Dataset

Photosynthetic response of sea ice algae to low iron

Australian Antarctic Data Centre
MCMINN, ANDREW ; YOSHIDA, KAZUHIRO
Viewed: [[ro.stat.viewed]] Cited: [[ro.stat.cited]] Accessed: [[ro.stat.accessed]]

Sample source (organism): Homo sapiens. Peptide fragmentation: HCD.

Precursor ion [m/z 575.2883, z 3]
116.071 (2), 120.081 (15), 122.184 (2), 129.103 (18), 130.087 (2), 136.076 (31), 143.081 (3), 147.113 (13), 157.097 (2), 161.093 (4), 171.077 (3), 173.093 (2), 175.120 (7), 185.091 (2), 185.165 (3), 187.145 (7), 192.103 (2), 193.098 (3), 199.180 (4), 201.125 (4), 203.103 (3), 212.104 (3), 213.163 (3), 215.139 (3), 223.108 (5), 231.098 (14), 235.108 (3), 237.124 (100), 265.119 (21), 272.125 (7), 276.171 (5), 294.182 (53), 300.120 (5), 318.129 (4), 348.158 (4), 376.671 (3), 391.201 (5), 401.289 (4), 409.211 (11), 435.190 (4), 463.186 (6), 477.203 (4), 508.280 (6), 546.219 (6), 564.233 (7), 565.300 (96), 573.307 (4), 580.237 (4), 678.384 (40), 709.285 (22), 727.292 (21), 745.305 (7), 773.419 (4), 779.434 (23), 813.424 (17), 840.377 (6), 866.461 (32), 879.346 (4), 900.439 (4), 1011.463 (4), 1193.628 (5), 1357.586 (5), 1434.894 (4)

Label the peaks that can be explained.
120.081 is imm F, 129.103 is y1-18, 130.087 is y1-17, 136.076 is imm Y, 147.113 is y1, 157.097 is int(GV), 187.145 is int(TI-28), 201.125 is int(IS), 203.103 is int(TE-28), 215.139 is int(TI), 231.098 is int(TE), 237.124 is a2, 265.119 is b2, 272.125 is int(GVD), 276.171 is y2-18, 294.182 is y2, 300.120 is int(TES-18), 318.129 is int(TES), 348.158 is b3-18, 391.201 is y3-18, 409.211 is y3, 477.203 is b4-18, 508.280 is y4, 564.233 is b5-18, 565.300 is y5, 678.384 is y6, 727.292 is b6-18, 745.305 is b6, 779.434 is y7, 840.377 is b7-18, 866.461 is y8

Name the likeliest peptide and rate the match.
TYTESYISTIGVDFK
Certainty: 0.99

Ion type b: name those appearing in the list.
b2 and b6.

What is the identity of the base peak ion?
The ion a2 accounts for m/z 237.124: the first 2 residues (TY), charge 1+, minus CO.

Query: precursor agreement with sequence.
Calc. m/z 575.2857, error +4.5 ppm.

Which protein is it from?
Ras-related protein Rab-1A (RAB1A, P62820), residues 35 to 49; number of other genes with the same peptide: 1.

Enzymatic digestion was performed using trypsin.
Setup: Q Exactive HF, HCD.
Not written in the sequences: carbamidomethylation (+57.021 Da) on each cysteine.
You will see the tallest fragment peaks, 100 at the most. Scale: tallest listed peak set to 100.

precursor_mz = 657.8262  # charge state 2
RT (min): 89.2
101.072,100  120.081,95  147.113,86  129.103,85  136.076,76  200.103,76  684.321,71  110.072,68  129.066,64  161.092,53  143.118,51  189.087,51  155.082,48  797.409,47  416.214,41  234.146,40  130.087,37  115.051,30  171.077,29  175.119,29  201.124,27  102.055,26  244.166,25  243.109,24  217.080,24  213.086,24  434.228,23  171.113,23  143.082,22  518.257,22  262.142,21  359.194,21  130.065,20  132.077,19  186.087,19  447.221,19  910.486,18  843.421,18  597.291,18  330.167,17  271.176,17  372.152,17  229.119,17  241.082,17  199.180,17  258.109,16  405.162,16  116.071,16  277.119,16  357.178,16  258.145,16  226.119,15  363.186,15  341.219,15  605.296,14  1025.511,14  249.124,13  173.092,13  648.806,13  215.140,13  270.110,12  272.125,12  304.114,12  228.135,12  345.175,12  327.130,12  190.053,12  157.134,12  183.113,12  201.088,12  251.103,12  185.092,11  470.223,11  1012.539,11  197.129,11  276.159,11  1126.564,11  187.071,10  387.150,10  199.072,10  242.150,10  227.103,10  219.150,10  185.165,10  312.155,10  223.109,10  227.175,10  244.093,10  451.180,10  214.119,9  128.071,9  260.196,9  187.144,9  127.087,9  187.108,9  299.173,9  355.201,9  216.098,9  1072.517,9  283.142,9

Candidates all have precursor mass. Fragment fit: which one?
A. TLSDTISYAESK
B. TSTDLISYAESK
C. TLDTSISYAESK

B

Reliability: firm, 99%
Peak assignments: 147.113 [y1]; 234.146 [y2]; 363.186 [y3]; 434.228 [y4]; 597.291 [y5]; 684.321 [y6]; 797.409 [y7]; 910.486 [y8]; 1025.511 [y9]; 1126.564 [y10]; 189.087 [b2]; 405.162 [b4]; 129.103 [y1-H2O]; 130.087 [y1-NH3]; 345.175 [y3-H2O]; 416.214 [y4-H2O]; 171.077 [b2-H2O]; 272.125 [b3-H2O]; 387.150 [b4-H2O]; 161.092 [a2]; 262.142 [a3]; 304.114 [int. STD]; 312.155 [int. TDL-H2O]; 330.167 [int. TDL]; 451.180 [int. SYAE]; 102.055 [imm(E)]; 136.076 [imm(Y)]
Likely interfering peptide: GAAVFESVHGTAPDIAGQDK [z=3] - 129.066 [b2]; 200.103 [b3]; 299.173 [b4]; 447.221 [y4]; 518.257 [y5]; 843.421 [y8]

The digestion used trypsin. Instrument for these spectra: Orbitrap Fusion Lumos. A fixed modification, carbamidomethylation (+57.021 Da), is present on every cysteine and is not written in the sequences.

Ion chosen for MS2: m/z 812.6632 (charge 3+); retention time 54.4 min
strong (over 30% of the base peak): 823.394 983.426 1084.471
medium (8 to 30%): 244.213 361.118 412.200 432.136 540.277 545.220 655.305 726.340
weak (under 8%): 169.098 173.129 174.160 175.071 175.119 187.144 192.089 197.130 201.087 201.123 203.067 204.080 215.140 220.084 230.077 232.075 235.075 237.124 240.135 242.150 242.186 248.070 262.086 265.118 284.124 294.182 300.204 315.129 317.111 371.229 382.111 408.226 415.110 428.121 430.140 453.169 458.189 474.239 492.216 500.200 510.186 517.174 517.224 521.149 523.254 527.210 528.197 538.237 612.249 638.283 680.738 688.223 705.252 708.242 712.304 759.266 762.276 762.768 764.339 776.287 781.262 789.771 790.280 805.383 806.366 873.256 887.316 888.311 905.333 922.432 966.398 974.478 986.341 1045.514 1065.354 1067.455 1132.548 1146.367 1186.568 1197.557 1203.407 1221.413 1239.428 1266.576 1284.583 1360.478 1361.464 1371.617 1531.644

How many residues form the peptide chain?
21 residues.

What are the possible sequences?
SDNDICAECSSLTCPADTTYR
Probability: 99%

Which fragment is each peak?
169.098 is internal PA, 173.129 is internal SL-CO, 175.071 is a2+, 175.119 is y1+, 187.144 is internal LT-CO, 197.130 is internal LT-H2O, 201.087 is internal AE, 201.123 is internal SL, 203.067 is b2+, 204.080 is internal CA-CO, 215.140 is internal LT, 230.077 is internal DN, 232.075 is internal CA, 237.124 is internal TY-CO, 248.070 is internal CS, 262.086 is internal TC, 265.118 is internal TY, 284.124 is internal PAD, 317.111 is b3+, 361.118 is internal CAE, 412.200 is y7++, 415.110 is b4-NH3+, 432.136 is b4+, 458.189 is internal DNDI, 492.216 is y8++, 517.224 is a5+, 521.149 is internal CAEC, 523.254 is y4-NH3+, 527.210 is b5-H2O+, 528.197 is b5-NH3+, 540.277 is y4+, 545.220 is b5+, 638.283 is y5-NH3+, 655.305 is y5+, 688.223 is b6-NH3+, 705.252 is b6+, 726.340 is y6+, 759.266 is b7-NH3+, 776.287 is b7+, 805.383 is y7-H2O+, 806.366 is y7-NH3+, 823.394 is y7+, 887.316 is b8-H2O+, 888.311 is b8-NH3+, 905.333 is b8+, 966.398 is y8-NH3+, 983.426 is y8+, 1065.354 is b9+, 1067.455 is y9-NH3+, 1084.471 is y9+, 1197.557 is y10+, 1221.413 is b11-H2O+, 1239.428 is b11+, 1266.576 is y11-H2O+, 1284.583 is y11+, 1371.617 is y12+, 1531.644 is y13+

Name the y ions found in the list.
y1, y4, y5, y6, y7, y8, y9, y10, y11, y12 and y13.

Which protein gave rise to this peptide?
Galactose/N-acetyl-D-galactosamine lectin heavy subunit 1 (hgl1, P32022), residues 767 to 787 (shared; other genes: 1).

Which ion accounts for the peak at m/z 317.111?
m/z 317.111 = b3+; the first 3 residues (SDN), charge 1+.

ctx_ver=Z39.88-2004&rft_val_fmt=info%3Aofi%2Ffmt%3Akev%3Amtx%3Adc&rfr_id=info%3Asid%2FANDS&rft_id=info:doi10.26179/5c3c02563f31b&rft.title=Photosynthetic response of sea ice algae to low iron&rft.identifier=10.26179/5c3c02563f31b&rft.publisher=Australian Antarctic Data Centre&rft.description=Fast repetition rate fluorometer (FRRF) study of sea ice algae in low iron conditions. Algae were grown in an ice tank and the measurements were made at the end with a Chelsea Insrtuments FRRF. Materials and Methods (see the download document for original formatting and formulas) 1. Ice tank incubation The polar pennate diatom Fragilariopsis cylindrus, isolated from Antarctic pack ice in 2015 (Davis station, East Antarctica) was incubated in a purpose designed ice tank (Island Research, Tasmania). The ice tank, which was contructed of titanium to minimise dissolved Fe, was placed into a freezer (–20 degrees C), and the ice thickness and temperature gradient controlled by interaction between a basal heater and the adjustable ambient freezer temperature (see Kennedy et al., 2012). This enabled an ice thickness of approximately 5.5 cm to be maintained during the experiment. The diatom F. cylindrus was incubated in Aquil media (Price et al. 1989) buffered with ethylenediaminetetraacetic acid (EDTA) at 150 micro mol photons m−2 s−1 (PAR), a salinity of 35, and a Fe concentration of 400 nM, where the concentration of total inorganic forms of Fe (Fe') was 1.54 nM, this being continuously supplied to the medium and the exact value calculated using the software Visual MINTEQ, ver. 3.1 (https://vminteq.lwr.kth.se). Before a freezing cycle started, the seawater temperature was maintained at 2.5 degrees C, and a sample was obtained to assess the original physiological state of the algae (Day−5, hereafter). After obtaining the sample, the seawater temperature was set to −1.8 degrees C to initiate ice formation in the ice tank. Once ice had formed at Day−2, the under-ice seawater was partially replaced with ultrapure water to reduce the salinity down to 35, because the salinity had increased (to approximately 38) as a result of brine rejection from the ice. After a 2-day acclimation to the new salinity, ice samples were obtained every 5 days for 20 days (i.e., Days 0, 5, 10, 15, and 20). To minimize the heterogeneity among ice cores, ice samples were randomly collected from the tank chamber with a trace metal-free hand drill (2 cm in diameter) from randomly annotated grids on the ice surface, following normal random sampling numbers generated by the software R (https://www.r-project.org/). To assess the effects of melting and high light exposure, the ice was melted at 2.5 degrees C for 2 days. After the ice had completely melted, the seawater was exposed to a high light level, which was adjusted to represent the likely summer light intensity at the surface in ice-edge regions (800 micro mol photons m−2 s−1; MODIS Aqua), Seawater samples were obtained both after the melting and light exposure events (Melt and Light, respectively, hereafter). 2. Fast repetition rate (FRR) fluorometry To monitor the photophysiology of F. cylindrus during the freezing and melting processes, variable chlorophyll a fluorescence (ChlF) measurements were conducted using a bench-top Fast Repetition Rate fluorometer (FRRf) (FastOcean Act2Run Systems, Chelsea Technologies) with Act2Run software (Chelsea Technologies). Ice samples were directly thawed at 2 degrees C in the dark for 30 min, and the slushily melted ice samples were placed in a quartz tube and their flouresence (ChlF) was measured. A single turnover protocol was applied for the ChlF measurements; 100 flashlets with 1 micro second duration at a wavelength 450 nm and 2 micro second intervals for excitation of reaction centres of photosystem II (PSII, hereafter), and 20 flahlets with 1 μs duration and 100 micro second intervals for relaxation. Eighteen light steps were applied to generate a rapid light curve (RLC) from 0 to 1800 μmol photons m−2 s−1, taking less than 5 min to complete one RLC. At each light step (~15 s), at least five induction and relaxation curves were averaged to obtain ChlF yields, described in Table, after calibrating the ChlF yields with filtered seawater. According to the models proposed by Kolber et al. (1998), photosynthetic parameters of chlorophyll a (chl a) induction and relaxation curves were calculated based on the ChlF yields as shown in Table. Electron transport rate though the reaction centres of PSII (RCII) (ETRRCII) was calculated as per the equation detailed in the download document.&rft.creator=MCMINN, ANDREW &rft.creator=YOSHIDA, KAZUHIRO &rft.date=2019&rft.coverage=northlimit=-42.88032; southlimit=-42.88972; westlimit=147.32959; eastLimit=147.34158; projection=WGS84&rft.coverage=northlimit=-42.88032; southlimit=-42.88972; westlimit=147.32959; eastLimit=147.34158; projection=WGS84&rft_rights=This data set conforms to the CCBY Attribution License (http://creativecommons.org/licenses/by/4.0/). Please follow instructions listed in the citation reference provided at http://data.aad.gov.au/aadc/metadata/citation.cfm?entry_id=AAS_4319_LI_FRRF_1 when using these data.&rft_subject=PHOTOSYNTHESIS&rft_subject=EARTH SCIENCE&rft_subject=BIOSPHERE&rft_subject=ECOLOGICAL DYNAMICS&rft_subject=ECOSYSTEM FUNCTIONS&rft_subject=MICROALGAE&rft_subject=BIOLOGICAL CLASSIFICATION&rft_subject=PLANTS&rft_subject=SEA ICE&rft_subject=OCEANS&rft_subject=NUTRIENTS&rft_subject=OCEAN CHEMISTRY&rft_subject=DIATOMS&rft_subject=IRON&rft_subject=FRRF > Fast Repetition Rate Fluorometer&rft_subject=LABORATORY&rft_subject=GEOGRAPHIC REGION > POLAR&rft_subject=OCEAN > SOUTHERN OCEAN&rft_subject=CONTINENT > ANTARCTICA&rft_place=Hobart&rft.type=dataset&rft.language=English Access the data